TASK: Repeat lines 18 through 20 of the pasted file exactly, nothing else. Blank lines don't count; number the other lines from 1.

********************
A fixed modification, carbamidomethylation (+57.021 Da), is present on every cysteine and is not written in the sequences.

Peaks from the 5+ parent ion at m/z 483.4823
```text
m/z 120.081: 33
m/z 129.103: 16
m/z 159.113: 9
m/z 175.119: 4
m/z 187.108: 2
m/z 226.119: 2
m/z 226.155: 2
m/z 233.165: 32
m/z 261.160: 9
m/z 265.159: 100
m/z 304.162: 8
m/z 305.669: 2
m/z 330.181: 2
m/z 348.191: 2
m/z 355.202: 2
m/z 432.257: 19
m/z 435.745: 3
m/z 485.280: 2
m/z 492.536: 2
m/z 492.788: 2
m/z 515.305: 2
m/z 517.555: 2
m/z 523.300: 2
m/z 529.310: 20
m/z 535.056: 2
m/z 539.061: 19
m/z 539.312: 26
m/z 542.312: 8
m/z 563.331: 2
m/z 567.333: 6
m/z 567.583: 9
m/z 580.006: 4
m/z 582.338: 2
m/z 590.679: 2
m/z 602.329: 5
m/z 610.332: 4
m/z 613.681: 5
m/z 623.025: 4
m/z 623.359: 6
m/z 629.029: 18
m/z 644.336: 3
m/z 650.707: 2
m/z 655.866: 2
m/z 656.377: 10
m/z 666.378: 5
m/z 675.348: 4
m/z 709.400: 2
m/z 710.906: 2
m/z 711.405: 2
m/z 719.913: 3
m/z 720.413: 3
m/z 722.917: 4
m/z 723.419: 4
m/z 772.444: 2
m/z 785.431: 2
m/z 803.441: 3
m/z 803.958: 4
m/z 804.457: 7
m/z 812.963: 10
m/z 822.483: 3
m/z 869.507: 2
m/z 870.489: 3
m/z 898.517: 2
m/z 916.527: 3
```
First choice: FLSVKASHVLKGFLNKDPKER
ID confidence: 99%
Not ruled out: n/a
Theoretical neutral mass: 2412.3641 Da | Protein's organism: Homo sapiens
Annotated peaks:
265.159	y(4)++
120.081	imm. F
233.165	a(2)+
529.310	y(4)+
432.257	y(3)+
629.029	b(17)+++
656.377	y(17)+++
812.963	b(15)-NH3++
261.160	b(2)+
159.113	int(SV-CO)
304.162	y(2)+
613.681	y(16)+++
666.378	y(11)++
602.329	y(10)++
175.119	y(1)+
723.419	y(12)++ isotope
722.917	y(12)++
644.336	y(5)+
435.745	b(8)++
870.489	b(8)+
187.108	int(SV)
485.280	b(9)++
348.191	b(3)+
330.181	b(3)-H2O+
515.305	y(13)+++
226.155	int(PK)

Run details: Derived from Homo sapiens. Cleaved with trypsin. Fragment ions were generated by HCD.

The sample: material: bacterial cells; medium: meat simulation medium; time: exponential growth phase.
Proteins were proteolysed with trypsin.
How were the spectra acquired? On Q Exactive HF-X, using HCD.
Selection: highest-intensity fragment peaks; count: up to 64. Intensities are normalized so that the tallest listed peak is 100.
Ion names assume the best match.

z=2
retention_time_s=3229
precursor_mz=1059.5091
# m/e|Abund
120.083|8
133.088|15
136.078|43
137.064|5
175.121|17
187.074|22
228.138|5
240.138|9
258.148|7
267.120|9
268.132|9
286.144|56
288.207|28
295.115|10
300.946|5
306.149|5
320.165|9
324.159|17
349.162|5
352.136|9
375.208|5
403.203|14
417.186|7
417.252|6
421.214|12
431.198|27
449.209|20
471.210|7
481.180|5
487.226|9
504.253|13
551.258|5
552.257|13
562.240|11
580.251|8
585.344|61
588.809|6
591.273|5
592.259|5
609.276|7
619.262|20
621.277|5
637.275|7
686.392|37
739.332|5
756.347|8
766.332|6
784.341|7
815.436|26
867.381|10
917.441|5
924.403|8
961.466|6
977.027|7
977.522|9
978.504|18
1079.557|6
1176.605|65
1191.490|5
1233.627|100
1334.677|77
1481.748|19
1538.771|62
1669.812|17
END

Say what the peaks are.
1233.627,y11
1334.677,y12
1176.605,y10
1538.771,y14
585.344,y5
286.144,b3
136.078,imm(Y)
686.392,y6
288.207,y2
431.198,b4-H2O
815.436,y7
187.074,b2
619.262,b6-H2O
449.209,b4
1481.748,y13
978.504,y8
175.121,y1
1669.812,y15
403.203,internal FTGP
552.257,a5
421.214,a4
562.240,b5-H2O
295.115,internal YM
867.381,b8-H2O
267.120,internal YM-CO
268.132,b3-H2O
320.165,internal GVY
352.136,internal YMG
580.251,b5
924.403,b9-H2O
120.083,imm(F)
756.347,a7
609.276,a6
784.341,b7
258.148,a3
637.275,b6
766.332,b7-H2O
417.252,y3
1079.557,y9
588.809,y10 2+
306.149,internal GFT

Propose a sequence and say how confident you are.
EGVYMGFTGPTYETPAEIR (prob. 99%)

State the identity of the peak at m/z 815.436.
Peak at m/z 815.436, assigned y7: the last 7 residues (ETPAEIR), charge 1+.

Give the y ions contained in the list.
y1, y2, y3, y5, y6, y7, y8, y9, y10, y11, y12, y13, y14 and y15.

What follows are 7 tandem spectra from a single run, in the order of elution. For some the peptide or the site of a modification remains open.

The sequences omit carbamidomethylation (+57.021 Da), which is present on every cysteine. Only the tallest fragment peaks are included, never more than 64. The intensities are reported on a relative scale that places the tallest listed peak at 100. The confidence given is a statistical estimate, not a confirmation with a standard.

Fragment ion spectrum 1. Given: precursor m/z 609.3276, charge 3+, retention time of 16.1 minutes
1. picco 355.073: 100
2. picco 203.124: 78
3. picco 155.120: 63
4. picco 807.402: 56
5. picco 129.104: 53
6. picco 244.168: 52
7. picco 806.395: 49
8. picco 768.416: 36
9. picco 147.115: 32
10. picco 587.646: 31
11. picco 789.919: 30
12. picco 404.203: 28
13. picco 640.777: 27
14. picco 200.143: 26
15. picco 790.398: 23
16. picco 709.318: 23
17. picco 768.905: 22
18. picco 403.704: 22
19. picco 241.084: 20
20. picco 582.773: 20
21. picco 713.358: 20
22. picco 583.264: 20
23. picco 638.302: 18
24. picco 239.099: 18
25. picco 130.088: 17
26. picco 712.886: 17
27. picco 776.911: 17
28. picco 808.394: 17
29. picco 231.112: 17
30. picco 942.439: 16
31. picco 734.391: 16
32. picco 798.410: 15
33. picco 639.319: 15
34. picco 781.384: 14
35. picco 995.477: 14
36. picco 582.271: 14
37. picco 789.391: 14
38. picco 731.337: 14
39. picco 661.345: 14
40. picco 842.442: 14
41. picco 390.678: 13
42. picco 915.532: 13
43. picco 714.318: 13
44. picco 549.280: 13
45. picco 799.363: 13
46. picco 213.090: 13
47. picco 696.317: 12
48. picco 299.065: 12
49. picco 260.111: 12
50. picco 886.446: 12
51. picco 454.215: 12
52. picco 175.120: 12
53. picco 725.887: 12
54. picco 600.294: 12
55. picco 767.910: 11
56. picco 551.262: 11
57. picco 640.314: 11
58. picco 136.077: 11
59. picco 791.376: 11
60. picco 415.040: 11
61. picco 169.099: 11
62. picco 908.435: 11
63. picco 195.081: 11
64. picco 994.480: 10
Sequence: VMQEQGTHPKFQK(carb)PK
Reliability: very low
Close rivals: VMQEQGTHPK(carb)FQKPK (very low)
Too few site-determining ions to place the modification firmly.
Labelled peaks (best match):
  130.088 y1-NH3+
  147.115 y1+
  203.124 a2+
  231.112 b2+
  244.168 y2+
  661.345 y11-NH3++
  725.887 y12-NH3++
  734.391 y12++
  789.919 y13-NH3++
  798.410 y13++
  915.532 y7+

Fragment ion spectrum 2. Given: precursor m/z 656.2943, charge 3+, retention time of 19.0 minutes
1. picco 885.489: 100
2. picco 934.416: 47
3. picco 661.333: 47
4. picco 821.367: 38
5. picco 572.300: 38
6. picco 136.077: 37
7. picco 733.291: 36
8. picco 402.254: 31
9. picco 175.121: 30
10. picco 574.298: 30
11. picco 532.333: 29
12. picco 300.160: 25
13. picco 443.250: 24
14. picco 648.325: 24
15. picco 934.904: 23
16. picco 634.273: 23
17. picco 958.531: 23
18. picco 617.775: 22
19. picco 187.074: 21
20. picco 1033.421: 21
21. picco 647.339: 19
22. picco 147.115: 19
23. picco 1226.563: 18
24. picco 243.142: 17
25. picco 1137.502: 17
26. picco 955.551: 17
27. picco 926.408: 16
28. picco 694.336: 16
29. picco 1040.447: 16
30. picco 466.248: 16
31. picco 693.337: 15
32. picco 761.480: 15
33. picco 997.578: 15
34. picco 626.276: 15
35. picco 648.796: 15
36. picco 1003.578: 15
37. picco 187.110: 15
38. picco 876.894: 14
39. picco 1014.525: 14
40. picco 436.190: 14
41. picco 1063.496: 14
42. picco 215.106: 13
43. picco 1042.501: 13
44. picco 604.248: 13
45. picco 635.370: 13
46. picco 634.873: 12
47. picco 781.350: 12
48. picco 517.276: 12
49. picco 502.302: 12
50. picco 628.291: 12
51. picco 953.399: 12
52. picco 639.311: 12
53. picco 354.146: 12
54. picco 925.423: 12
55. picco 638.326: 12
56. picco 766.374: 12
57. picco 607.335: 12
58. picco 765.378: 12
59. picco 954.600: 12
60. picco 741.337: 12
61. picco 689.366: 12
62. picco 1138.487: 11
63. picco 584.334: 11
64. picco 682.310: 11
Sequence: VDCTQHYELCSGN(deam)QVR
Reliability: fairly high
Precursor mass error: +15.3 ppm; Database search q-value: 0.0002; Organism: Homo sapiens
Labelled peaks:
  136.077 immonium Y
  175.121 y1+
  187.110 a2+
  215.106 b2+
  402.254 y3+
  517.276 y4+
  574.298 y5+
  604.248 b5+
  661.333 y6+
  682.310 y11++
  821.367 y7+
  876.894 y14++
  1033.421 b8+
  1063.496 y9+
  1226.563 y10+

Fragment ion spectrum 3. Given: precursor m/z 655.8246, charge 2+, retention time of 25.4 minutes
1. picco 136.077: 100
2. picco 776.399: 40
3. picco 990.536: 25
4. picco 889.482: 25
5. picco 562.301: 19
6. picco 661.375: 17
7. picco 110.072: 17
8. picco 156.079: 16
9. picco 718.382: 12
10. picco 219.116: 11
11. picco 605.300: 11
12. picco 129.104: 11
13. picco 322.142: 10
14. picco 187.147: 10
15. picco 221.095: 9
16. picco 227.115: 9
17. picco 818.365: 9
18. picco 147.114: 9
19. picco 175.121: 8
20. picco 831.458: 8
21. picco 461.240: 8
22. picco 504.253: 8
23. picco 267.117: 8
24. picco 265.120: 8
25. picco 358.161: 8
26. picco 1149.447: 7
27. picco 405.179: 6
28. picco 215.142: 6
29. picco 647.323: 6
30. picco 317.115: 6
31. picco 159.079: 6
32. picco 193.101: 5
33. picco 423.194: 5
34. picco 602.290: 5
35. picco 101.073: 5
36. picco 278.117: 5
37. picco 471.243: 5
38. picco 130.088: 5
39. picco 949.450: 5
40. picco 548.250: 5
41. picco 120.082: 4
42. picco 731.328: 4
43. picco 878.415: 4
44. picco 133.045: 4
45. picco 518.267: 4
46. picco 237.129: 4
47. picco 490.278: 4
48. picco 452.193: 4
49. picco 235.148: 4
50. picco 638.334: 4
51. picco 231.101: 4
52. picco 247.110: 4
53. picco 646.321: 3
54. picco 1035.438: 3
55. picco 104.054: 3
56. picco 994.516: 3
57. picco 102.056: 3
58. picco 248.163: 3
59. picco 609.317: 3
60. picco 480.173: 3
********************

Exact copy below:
m/z 355.202: 2
m/z 432.257: 19
m/z 435.745: 3